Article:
Secondly the assymetry of information point that @daddy_san makes is important. I mean, how pissed would you be if someone told the car dealer that you are actually desperate for a car and would probably pay more than you offered? Disparity of information is a key in negotiations. Assange is not releasing stuff from the cold war. He is releasing stuff about a war that is currently in progress. A war that is meandering endlessly, mostly because there is already enough difficulty reaching a diplomatic consensus. Personally I think these last set of leaks if anything hurt a faster resolution of the cluster-eff that is currently in progress in the middle east.

  4. vamsee says :

    You are absolutely right! Niira Radia says thank you very much! She did a S&R on this blogpost and rest her case.Barkha dutt’s Journalism in action is USA’s Diplomacy in action.All whistle blowers must.be.shot.dead.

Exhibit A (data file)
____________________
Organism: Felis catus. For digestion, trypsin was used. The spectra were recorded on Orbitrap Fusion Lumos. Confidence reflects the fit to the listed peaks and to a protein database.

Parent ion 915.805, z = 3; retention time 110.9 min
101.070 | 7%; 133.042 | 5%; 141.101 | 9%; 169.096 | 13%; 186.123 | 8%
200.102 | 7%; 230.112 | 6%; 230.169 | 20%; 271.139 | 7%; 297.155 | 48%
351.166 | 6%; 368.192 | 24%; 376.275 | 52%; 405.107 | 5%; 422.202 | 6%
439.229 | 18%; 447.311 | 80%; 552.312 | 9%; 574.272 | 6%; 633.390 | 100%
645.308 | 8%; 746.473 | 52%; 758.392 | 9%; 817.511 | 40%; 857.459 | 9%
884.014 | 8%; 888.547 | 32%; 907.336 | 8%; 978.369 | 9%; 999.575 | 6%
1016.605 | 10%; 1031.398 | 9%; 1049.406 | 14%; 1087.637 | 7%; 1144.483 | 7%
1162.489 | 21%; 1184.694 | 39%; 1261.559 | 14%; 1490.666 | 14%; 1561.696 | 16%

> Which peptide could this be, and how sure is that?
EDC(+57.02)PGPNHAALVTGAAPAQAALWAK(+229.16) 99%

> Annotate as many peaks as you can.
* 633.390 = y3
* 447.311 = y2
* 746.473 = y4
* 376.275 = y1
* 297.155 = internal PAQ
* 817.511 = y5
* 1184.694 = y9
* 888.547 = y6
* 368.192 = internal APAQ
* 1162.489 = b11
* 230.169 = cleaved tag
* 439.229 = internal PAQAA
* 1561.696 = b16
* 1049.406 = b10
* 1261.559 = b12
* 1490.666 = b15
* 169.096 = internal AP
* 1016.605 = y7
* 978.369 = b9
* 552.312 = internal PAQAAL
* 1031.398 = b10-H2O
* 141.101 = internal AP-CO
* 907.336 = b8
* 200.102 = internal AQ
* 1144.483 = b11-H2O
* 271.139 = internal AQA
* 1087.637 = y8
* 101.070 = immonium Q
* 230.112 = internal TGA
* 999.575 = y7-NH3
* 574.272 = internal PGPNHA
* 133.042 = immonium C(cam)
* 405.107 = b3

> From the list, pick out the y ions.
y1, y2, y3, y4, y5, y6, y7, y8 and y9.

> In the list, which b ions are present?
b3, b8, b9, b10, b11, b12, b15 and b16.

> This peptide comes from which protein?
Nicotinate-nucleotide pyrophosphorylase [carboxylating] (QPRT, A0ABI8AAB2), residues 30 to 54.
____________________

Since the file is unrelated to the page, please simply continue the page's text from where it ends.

5. mihir says :

    Since we’re all talking about ethics…. is it ethical for the US to use taxpayers’ money, send troops over to Yemen and unleash a shit storm of bullets? And its not just ‘advising’ the Yemeni intelligence, we’re talking complete air support with tactical operations on the ground. Don’t tell me the US military is afraid that Yemen could become another Waziristan – its not doing too much to pacify the situation in Waziristhan in the first place. I don’t know about you, but i’d certainly like to know that my tax money is being spent on irrational wars instead of govt projects that provide me cheap food, electricity and roads.

    • daddysan says :